Energy expert, Bala Zaka, criticised the Federal Government for deregulating the downstream sector.
“When I was explaining what deregulation means right before May 29, many people didn’t understand. Nigeria’s economy is too weak for deregulation. Where is the Dangote refinery? Has it started refining since it was commissioned?
“’Just look at what has happened to the naira. It has been devalued and approaching N900 at the black market. Very soon, we won’t be able to afford the basic things of life because even before you drive from your house to Kara on the Ibadan/Oshodi Expressway, your tank would have drained to half already.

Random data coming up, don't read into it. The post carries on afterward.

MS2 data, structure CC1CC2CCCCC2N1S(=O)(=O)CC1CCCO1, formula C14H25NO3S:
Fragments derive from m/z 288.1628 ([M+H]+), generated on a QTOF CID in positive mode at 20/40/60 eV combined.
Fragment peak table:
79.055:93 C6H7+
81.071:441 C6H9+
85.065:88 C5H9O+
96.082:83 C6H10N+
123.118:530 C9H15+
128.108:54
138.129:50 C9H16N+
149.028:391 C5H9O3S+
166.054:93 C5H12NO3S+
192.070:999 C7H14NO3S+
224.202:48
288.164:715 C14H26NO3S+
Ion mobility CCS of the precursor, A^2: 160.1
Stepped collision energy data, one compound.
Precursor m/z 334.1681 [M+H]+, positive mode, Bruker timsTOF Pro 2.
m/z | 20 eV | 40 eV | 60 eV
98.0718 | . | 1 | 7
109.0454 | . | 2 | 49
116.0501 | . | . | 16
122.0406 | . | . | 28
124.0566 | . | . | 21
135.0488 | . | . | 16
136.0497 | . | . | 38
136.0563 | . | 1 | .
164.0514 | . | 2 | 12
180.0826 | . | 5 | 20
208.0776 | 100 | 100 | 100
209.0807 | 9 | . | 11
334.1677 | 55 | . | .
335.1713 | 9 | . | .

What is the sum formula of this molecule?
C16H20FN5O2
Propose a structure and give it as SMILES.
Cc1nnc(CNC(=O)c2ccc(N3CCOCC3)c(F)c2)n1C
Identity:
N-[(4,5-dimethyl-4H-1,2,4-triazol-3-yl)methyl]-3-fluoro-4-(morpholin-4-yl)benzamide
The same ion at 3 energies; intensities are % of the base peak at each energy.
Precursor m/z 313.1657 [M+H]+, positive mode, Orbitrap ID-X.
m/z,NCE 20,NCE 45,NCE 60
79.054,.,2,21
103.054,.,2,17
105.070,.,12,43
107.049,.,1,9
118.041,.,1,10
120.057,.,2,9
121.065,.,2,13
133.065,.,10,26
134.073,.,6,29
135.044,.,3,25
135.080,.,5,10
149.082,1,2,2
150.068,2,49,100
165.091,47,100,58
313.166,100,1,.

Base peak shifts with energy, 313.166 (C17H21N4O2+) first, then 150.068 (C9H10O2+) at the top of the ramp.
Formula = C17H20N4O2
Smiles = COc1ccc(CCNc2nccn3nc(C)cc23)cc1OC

“Now, if you try to challenge oil marketers, they can sue you. The likes of IPMAN, MOMAN are after profit maximisation and not after the wellbeing of the masses. But if people like us talk it would look like we are kicking against the government. The minimum wage can’t even buy a bag of rice. I have never been in support of full deregulation,” he said.
A professor of Economics at the Olabisi Onabanjo University, Tella Sheriffdeen, advised the government to activate local refining.
“Actually, since the exchange rate is now determined by market forces, depreciation of naira will make oil prices go up. Government has to be hard on oil importers to make sure they are not colluding with economic parasites who will want to jack up prices to force the government to bring back subsidies.
“Secondly, the government must insist on domestic productivity by the refineries and Dangote. It’s just that the government should have plan B to make fuel available by all means,” he said.